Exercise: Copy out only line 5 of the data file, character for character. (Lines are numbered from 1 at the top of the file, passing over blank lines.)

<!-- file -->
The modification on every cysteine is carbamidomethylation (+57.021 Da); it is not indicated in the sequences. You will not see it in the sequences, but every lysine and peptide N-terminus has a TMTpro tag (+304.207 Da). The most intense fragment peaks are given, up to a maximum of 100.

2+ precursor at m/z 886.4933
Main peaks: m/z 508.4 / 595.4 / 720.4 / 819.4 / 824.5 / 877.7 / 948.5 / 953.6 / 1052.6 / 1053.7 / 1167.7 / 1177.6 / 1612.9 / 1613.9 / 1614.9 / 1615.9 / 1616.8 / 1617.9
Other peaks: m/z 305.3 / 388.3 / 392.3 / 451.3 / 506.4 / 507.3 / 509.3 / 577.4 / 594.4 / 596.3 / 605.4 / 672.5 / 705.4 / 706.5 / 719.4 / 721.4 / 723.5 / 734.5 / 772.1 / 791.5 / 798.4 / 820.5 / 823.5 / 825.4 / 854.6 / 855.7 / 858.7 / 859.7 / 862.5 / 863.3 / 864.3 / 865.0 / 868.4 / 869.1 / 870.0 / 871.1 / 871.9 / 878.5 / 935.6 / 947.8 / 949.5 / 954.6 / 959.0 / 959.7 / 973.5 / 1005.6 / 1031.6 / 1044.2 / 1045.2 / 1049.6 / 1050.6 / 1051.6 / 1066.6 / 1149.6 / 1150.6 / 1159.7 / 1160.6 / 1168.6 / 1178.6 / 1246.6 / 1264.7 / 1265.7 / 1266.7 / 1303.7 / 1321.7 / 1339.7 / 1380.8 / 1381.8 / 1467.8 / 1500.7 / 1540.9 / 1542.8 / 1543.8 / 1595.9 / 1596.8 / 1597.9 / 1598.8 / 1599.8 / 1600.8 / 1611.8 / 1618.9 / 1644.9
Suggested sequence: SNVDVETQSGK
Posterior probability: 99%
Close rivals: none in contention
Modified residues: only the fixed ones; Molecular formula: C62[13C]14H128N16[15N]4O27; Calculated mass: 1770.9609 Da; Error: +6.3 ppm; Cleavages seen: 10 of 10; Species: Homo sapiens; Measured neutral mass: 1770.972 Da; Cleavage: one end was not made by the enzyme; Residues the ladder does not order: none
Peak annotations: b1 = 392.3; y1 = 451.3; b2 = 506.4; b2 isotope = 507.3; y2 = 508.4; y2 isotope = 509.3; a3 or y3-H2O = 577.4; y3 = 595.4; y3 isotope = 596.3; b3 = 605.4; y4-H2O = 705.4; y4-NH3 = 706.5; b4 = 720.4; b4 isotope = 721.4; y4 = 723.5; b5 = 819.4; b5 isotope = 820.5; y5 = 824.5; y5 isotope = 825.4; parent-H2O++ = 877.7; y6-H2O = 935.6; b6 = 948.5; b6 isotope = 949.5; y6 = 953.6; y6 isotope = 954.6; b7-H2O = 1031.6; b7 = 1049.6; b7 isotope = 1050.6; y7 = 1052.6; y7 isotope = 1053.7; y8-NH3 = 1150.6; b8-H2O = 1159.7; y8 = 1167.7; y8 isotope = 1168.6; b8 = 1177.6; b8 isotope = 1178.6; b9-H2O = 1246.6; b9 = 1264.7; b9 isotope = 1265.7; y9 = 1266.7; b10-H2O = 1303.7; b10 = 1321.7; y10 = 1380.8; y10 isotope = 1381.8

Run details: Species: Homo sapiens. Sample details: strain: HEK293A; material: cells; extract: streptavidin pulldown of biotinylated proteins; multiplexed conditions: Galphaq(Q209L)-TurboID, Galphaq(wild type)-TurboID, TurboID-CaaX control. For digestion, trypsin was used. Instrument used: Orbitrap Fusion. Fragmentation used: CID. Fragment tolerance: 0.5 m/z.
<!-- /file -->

Suggested sequence: SNVDVETQSGK